#22 Posted by mystery on 16 Mar 2011 at 18:43 PM
Let me chime in again.......for a little bit of clarification. The question im asking really, what is the relationship between drafting skill and ability as an architect? Directly proportional? Or not so? We could look at this through a number of Mr D the best draftsman in Scotland today? Arguably? Certainly few more published!!! Is his output the best in the country? Arguably not? Certainly more prestigious projects and frequent appearances on awards lists from other practices in the current industry (awards another political saga..accepted!) There are some jewels in the portfolio, no question.

I never once questioned the value of the drawing in the creative process, nor the beauty of the sketches. There are several quotes to be had from aforementioned literature that seek to undermine the value of 3d in todays process. I do question that, and remain thoroughly zoomed out on the broader issue.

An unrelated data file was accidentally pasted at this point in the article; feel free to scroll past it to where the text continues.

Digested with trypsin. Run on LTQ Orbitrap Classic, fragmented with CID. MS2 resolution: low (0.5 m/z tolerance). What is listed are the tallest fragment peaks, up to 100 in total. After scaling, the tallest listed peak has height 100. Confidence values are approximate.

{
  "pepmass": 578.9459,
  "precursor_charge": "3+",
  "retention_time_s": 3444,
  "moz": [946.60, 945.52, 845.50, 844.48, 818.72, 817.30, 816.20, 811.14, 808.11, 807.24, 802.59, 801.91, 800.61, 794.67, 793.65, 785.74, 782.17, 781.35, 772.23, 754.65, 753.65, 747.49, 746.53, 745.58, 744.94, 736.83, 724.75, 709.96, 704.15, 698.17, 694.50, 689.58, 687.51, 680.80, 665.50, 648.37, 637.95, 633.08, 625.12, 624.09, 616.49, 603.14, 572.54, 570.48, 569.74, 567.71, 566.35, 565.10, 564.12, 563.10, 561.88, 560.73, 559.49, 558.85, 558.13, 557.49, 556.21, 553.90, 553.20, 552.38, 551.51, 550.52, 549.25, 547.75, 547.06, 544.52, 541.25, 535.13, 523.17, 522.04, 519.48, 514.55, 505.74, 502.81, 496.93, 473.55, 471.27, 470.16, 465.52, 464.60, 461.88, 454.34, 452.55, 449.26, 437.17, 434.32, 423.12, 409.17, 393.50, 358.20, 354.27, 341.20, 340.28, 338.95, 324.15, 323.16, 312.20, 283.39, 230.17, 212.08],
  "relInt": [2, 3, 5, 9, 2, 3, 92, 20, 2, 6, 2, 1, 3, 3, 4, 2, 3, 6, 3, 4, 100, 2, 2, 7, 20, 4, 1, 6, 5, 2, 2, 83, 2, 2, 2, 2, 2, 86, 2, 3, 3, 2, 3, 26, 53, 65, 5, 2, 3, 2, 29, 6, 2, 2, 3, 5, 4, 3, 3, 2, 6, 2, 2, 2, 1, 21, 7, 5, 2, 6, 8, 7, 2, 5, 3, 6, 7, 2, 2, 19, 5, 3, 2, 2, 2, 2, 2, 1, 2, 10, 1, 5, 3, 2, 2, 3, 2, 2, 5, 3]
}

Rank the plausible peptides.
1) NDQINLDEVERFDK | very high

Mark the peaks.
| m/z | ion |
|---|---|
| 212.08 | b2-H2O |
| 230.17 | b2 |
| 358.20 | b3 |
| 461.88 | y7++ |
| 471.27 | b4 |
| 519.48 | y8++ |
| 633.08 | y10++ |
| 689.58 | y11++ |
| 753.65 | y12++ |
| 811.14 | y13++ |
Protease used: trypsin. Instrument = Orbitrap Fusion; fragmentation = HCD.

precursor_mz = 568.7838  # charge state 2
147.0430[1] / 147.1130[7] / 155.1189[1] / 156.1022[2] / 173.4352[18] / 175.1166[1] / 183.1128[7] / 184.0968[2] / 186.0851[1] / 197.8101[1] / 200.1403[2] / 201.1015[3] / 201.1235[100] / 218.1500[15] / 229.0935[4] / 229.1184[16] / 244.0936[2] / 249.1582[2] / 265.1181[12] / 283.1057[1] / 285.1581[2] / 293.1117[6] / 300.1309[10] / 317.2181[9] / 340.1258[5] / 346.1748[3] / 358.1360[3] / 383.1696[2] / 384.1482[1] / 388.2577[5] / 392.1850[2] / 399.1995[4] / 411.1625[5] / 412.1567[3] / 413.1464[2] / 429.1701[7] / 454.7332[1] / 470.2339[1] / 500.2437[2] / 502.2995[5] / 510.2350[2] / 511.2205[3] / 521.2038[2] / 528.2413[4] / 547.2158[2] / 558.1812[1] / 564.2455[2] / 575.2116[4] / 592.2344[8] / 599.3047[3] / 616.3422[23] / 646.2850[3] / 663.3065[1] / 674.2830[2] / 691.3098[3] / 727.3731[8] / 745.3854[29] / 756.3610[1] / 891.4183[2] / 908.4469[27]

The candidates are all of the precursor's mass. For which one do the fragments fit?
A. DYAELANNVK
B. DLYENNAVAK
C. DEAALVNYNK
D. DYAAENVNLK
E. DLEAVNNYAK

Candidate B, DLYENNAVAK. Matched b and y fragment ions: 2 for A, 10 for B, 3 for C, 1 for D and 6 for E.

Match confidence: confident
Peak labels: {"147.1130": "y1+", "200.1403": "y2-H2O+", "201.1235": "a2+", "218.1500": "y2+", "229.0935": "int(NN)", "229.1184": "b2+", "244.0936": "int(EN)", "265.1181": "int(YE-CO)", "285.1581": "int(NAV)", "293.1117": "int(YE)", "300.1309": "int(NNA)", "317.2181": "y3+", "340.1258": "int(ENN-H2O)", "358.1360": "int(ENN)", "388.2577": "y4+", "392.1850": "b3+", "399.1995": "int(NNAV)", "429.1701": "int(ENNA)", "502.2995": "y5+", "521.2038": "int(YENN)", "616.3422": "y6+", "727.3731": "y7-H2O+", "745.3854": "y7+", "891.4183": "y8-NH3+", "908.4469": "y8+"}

PS Anyone at UR wanna upload a video of me doing SketchUP/3d Studio/3d ACAD!?!?!?!?!?!?!?

I think the point may have been made.
#23 Posted by SeanGaule on 16 Mar 2011 at 19:57 PM
I guess it depends on what kind of architect you think you are. Some are excellent at detailing/construction, some are business people and others are excellent front men/women. Others are complete all rounders.

When AD tutored my studio unit, it was the all rounder he was promoting, and to be that, I think its important to be able to communicate your ideas quickly and what better way than a free hand sketch which can be totally spontaneous and almost instant.

I think 3Ds are great tools too, but I often feel they are crude and under developed. Sketchup manages to make most projects look lifeless and devoid of any critical thinking and certainly those projects look much like every other sketchup 3D.

I also think some younger students feel they are pressured into creating the jazziest and most striking imagery possible using CGI. This was certainly symptomatic where I studied recently. Hand drawing needs to be promoted far more as a legitimate and useful means of design communication.
#24 Posted by FW on 16 Mar 2011 at 21:51 PM
Sheppard Robson plan Dale House Conversion..........nuff said.